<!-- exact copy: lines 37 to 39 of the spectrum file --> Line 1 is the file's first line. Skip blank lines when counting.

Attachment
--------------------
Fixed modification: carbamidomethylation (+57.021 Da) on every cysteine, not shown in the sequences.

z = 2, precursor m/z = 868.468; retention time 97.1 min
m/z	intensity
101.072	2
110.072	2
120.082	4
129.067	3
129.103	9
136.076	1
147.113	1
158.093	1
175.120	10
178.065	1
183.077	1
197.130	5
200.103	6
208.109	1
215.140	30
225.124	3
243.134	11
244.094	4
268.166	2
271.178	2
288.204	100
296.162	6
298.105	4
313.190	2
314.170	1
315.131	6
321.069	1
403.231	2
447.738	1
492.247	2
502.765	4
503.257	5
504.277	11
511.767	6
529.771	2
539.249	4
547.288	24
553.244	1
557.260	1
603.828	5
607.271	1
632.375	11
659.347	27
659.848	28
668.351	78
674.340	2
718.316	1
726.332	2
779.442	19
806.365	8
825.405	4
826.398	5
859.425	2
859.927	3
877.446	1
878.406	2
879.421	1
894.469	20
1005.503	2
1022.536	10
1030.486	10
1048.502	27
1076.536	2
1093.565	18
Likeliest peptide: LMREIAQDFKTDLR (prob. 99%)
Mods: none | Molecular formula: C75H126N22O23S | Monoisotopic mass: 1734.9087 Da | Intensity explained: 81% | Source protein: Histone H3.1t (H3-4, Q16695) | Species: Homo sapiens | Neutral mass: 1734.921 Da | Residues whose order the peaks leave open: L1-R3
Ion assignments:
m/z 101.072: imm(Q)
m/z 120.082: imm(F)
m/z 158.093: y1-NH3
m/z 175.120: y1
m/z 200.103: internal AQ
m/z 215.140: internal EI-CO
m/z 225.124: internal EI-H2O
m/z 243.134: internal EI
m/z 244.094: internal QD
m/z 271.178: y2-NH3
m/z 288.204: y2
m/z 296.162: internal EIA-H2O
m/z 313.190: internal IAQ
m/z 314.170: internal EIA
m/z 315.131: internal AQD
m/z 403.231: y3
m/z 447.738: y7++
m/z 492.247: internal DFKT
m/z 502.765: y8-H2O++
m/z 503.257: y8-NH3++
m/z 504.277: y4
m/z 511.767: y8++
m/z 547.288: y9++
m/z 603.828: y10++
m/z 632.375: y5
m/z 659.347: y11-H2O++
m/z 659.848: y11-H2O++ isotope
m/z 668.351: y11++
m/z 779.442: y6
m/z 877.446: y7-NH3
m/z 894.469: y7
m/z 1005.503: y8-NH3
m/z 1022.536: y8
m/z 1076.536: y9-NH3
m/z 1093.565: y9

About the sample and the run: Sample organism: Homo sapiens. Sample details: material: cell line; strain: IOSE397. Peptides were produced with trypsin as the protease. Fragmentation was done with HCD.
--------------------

511.767	6
529.771	2
539.249	4